You’ll Never Write Boring, Unexciting Film Characters Again After This


Screenwriters are taught to begin constructing characters on the basis of various character TRAITS, attitudes (in response to a social stimulous e.g funny), ATTRIBUTES (more internalized e.g outrageous) SOCIAL SKILLS (e.g witty) and BEHAVIORS (e.g aggressive, placid). These screenwriting parameters help define character and ultimately help you write better stories.

We also define film characters in our scripts in terms of dramatic function such as protagonist and antagonist, socio-economic class, age, gender, geography  and other physical parameters. However, we need to delve deeper into the human psyche to create more engaging characters for your movie scripts.

What Is Character?

Character is often defined as a collection of qualities that manifest themselves in a person within a social setting. In many respects, it is a tag bestowed upon a character by others. Examples include happy, sad or noble.

Character Traits

Character traits often refer to a predisposition or a state of consciousness (eg intuitive, wise, pensive).

Personality

PERSONALITY refers to the more intellectual, conscious qualities that catalyze the metamorphosis in our characters. It refers to the alteration, removal and addition of various elements of character (eg calm under pressure, resourcefull, witty). Personality is a deeper, intrinsic aspect of character, while a trait is more linked to environment.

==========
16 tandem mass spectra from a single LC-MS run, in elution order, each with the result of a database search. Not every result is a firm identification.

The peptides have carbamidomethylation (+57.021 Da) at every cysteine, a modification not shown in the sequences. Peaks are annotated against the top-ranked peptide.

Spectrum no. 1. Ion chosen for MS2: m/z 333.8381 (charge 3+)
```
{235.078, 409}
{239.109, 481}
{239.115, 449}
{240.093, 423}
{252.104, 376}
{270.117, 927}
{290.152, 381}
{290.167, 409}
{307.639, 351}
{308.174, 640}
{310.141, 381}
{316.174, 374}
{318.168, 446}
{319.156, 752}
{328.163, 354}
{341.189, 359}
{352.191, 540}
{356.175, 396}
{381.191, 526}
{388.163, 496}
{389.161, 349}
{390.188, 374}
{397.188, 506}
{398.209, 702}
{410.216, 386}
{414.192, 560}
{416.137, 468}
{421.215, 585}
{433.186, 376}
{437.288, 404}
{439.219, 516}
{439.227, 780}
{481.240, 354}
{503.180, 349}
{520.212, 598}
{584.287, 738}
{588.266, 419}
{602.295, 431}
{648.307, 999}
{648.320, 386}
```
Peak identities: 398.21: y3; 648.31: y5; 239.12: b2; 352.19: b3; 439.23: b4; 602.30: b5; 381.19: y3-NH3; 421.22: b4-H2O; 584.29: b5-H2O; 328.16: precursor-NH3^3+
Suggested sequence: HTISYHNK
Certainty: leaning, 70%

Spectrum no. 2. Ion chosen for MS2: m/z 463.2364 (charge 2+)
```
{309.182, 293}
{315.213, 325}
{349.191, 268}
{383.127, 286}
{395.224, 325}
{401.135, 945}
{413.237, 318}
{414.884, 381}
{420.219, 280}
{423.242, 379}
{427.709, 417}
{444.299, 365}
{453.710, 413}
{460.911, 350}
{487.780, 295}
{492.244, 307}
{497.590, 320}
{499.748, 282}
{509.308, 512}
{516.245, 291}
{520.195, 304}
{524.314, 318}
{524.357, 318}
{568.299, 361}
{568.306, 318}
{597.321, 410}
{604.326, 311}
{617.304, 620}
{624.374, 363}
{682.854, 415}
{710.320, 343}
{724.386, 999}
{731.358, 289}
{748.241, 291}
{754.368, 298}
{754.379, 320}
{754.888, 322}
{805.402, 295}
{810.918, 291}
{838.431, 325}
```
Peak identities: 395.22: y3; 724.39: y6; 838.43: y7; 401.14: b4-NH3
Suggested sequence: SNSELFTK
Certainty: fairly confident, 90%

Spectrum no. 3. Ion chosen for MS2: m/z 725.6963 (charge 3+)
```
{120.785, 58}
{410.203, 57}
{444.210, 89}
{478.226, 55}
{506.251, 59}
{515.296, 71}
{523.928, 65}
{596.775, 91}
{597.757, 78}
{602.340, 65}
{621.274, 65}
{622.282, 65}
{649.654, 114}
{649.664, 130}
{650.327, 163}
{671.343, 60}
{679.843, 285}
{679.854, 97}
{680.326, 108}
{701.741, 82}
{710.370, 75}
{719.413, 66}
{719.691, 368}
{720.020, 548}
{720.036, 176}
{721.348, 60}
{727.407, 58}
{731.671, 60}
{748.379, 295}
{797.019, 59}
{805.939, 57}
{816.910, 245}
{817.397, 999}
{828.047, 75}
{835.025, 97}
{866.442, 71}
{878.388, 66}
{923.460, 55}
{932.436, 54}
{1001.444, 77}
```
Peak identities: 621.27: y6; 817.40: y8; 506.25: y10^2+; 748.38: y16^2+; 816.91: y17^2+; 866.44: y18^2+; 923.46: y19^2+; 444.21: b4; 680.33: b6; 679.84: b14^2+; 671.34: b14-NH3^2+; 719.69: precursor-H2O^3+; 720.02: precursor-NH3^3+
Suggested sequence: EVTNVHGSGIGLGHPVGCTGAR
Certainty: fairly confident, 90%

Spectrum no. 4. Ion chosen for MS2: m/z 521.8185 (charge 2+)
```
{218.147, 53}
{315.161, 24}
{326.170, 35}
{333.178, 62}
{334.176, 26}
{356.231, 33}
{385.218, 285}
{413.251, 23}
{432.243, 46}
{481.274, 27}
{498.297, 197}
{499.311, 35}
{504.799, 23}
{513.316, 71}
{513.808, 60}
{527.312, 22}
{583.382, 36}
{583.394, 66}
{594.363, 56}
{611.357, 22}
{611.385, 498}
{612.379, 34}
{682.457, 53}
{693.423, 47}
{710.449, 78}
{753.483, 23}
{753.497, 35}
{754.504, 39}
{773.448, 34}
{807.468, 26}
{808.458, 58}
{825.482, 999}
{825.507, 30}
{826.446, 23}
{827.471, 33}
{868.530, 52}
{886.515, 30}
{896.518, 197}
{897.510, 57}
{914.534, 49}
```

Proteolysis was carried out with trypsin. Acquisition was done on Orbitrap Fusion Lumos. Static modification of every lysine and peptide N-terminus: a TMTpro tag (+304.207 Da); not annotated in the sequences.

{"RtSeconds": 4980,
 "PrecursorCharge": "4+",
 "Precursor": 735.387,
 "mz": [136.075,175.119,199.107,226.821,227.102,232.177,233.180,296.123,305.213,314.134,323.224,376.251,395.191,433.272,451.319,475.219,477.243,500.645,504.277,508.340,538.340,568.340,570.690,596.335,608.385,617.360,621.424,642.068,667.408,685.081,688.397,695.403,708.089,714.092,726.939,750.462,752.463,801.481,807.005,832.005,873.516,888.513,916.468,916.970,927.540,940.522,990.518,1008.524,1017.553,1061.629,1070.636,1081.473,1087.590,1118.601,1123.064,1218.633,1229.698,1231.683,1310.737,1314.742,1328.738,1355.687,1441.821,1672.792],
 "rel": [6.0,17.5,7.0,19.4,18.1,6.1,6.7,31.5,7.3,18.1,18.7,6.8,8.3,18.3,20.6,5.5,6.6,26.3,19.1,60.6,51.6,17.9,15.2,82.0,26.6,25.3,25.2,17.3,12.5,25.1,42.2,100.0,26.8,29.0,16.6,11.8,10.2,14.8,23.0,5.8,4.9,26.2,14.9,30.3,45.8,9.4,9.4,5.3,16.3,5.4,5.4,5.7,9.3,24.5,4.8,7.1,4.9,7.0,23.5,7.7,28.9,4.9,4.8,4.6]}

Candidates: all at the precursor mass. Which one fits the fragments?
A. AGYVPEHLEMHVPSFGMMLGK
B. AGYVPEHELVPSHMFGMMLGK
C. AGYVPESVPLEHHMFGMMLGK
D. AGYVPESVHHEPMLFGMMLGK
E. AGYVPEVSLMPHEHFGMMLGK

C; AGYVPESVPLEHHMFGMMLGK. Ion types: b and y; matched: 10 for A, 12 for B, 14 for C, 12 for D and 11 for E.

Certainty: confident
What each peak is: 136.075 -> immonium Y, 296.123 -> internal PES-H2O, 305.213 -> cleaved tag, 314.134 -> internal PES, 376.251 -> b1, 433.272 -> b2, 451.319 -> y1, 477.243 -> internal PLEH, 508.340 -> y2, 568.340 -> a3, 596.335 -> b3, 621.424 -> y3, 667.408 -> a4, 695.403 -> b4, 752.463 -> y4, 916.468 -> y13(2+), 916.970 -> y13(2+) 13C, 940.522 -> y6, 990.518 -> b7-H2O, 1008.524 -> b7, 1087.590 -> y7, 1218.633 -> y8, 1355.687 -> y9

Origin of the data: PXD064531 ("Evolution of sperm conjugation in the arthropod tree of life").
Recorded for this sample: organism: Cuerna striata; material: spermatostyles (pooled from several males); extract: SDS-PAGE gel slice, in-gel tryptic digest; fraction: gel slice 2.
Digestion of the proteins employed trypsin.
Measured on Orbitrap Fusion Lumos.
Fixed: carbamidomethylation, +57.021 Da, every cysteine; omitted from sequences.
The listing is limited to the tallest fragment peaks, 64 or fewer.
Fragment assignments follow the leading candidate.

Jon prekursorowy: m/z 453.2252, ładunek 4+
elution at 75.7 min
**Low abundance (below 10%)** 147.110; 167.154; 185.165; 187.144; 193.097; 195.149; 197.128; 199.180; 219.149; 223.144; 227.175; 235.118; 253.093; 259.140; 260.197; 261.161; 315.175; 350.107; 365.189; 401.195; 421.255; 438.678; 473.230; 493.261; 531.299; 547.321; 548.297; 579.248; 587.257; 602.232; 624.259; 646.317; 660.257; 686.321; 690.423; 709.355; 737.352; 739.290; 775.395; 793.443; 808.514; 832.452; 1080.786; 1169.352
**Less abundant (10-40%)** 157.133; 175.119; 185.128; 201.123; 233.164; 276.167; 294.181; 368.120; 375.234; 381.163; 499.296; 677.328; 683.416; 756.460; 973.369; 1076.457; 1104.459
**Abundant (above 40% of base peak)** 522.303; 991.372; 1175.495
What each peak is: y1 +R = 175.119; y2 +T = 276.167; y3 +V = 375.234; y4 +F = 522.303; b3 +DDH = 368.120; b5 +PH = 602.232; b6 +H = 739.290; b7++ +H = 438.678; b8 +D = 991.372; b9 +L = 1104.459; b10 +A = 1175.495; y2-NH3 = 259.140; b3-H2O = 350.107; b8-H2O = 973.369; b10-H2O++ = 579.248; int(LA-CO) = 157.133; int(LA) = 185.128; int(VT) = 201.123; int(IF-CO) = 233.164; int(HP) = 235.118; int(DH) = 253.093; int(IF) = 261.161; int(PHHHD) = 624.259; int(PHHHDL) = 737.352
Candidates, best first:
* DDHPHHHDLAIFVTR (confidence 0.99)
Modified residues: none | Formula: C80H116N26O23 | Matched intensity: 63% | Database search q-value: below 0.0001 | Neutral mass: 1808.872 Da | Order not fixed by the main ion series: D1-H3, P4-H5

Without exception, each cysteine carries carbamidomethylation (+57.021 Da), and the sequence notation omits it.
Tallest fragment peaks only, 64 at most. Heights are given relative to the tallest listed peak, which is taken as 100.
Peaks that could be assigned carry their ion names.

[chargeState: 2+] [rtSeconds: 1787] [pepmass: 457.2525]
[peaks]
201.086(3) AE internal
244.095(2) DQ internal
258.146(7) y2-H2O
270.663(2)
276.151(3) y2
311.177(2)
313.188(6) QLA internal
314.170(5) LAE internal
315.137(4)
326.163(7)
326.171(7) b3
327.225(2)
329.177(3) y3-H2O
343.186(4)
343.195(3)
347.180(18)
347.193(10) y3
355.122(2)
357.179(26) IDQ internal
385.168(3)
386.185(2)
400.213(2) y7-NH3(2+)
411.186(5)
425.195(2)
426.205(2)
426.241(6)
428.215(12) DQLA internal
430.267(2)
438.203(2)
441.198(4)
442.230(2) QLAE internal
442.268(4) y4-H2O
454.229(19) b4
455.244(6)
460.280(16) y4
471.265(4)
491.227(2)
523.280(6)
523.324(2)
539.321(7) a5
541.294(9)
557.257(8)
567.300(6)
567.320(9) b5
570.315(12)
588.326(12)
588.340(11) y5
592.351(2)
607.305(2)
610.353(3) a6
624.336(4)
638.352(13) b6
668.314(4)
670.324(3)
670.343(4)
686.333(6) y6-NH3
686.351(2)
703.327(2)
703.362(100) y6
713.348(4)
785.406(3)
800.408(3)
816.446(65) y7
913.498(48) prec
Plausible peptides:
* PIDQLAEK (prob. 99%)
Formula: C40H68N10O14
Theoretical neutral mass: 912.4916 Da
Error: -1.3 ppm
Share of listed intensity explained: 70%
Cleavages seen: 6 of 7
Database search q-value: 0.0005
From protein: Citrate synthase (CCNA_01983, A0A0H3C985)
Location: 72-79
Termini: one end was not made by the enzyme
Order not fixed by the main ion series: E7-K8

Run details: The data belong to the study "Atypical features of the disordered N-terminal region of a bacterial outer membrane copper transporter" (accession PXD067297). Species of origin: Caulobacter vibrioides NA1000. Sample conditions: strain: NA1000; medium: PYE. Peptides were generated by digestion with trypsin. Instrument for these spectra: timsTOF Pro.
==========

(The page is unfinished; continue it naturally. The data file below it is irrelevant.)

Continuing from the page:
Ultimately, every character, and subsequently every story, is an exploration of the human condition. This exploration cements the connection between the storyteller and the audience. As with every human experience, there are three outcomes: positive, neutral and negative.

Freud, a proponent of ‘The Pleasure Principal’, claimed that humans intuitively gravitate towards positive experiences and people. That is our natural predisposition. However, psychologists and anthropologists argue that negative people and experiences are vital for our inner growth, learning and well-being. Mysticists often insists on wounds as a rite of passage as we progress to a higher adult ego state, leaving behind the relative safety of our infantile state. Do we need to suffer to experience happiness? Some argue pleasure and pain are antitheses of the same feeling, much like love and hate.

Neutral characters serve little purpose in a screenplay, other than to service main characters.

Here are some questions you might ask:

  • What makes your characters human?
  • What are their dreams/ aspirations?
  • How have they been shaped by their past, present and anticipated future?
  • What are their wounds or scars? Have they healed or are they still bleeding?
  • What are their tragic flaws? Are they aware of them? If so, do they want to fix them, or if not, what are the consequences?
  • Do they have a mix of positive and negative qualities?
  • What are their fears?
  • What brings them pleasure?
  • How have they/ will be humbled?
  • Have they endured estrangement or created it voluntarily to follow their journey?
  • What do they want (outer goal)? Do they know how to get it? If so, how? If not, how will they find out?
  • What is stopping them?
  • What do they need (inner goal)?
  • Do they evoke empathy? How do we relate to them?
  • How are they defined in terms of the choices they make?
  • How do these choices drive the plot?
  • What are the economic costs/ rewards of their choices?
  • Do they have any quirks or unique features?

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